“Polar environments are very sensitive, and organisms have adapted to a particular temperature,” McClintock says. “You raise the temperature two degrees in Birmingham, and you might not notice. But if you raise the temperature two degrees in Antarctica, it’s huge.” From ecosystem-level shifts that imperil the food chain to community-level changes that threaten wildlife, “guests can see climate change happening like no other place on earth,” he explains. “They experience it in the first person, and they come back better educated about how to educate others.”

The travelers undergo their own changes as well. McClintock enjoys watching the guests’ faces as they glide by “granite walls shooting up 2,000 or 3,000 feet from the water, covered with icy pinnacles and glaciers dripping down,” or as they walk among thousands of squawking Adelie penguins. “The entirety of the place is overwhelming,” he says. “It’s important to get people to Antarctica. You can’t go there and not come back changed. You want to retain that beauty for future generations.”

Five travelers from Birmingham recall their journeys with McClintock, share memorable moments—and photos—and reflect on how they have become ambassadors for Antarctica:


Antarctica photos from Adam VinesPhotos courtesy of Adam Vines (pictured in inset)

Putting Wonder Into Words

Adam Vines is a critically acclaimed poet and creative-writing teacher, but the grandeur of Antarctica has left him speechless—for now. “The stark, obstinate landscape haunts me,” says the assistant professor in UAB’s Department of English. “The beauty is almost too much to bear. The work of the poet is to find language that captures the intricacies and complexities of the subject, providing greater insight into it. I have numerous drafts of poems and a notebook full of impressions, but I have not yet found the best approach to write about my experiences.”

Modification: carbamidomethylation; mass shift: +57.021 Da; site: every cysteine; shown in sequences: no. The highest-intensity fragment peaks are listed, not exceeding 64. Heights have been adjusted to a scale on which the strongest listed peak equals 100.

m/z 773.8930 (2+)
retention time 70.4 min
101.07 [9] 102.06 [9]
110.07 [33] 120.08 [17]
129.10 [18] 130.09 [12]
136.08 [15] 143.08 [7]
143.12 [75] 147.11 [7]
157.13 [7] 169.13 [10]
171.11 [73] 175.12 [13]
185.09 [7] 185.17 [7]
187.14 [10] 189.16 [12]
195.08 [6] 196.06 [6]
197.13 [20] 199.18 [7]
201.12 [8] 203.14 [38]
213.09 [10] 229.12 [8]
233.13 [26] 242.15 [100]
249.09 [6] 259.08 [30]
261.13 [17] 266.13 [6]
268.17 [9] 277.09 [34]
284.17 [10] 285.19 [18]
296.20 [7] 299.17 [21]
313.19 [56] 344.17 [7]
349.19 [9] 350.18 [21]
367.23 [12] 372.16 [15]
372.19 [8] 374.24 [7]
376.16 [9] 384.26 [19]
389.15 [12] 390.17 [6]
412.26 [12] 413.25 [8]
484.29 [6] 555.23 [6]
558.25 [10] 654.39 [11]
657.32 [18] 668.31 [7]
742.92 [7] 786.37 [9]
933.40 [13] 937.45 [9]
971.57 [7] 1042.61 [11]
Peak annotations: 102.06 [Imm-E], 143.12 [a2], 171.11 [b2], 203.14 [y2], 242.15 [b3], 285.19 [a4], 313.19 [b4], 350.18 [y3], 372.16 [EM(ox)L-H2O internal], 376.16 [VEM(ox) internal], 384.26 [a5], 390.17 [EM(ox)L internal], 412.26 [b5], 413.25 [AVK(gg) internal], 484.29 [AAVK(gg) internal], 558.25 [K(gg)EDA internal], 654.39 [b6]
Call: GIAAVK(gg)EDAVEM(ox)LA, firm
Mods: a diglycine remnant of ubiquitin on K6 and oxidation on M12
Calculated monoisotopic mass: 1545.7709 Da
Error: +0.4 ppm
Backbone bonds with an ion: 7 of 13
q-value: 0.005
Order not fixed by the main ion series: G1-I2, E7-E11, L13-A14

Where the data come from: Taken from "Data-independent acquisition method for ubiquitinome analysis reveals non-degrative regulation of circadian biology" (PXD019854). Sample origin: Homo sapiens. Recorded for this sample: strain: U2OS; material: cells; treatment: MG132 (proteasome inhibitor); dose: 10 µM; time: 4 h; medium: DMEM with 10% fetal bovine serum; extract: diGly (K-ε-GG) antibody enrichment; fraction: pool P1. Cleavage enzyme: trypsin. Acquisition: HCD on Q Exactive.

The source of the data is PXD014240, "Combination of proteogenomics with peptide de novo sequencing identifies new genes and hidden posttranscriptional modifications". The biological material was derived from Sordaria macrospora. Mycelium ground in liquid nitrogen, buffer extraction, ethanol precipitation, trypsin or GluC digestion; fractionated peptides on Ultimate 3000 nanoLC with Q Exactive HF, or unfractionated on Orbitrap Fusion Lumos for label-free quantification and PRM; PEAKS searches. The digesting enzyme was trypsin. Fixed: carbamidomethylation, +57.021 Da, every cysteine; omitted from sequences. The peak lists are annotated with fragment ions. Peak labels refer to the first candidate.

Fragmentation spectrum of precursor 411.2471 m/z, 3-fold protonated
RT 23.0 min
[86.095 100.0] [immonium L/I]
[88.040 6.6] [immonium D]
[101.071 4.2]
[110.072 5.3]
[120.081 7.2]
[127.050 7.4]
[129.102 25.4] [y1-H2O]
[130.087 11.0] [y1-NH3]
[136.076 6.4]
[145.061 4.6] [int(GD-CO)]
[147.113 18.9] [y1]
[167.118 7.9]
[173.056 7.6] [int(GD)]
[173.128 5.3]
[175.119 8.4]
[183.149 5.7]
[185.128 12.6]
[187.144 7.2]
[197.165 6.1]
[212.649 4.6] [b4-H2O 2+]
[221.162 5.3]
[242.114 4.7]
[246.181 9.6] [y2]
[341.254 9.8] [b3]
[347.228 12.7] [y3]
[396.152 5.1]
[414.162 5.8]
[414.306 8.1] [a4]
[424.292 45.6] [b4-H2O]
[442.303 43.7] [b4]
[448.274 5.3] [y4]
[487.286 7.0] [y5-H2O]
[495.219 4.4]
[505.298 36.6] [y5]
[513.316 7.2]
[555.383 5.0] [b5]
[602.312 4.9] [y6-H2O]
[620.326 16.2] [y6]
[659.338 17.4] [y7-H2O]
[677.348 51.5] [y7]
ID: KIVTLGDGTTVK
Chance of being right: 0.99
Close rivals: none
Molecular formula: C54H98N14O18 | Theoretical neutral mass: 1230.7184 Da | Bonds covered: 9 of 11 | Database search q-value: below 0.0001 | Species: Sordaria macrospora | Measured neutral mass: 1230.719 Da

Vines journeyed to Antarctica in December 2013 after editing Lost Antarctica, McClintock’s book on climate change. Determined to experience the icy world behind the words, he made a “visceral connection” with his destination, he says, recalling the roar and “overwhelming fish smell tinged with iron” from thousands of nesting penguins and the “charged radiance of blue emanating from icebergs.” He even took a dip in the just-above-freezing water. The most extraordinary moment, however, was his close encounter with a pod of humpback whales. For over an hour, he watched them feed, breach, and slap the water with their tails from an inflatable boat just a few meters away. “I will never forget those huge eyes looking at me,” he says.

The trip to Antarctica “humbled me even further and made me even more of an environmentalist,” Vines says. “It still occupies my senses and my imagination.” As for the poems, “they will come, though they will take some time, maybe years,” he says. “I am still ruminating and distilling.”


Antarctica photo from Bruce and Michele KorfPhoto courtesy of (left to right) Michele and Bruce Korf

Alien But Not Immune

While penguins and whales dominate the memories of most Antarctic visitors, Bruce Korf, M.D., Ph.D., also can’t forget the unusual fish without red blood cells. “It was like an adventure through an alien world,” says Korf, chair of the UAB Department of Genetics, who traveled to the continent with his wife, Michele, a national expert in educational-media production, in 2006. “I was fascinated by the way in which species have evolved to adapt to the most unlikely of environments to support life,” he says.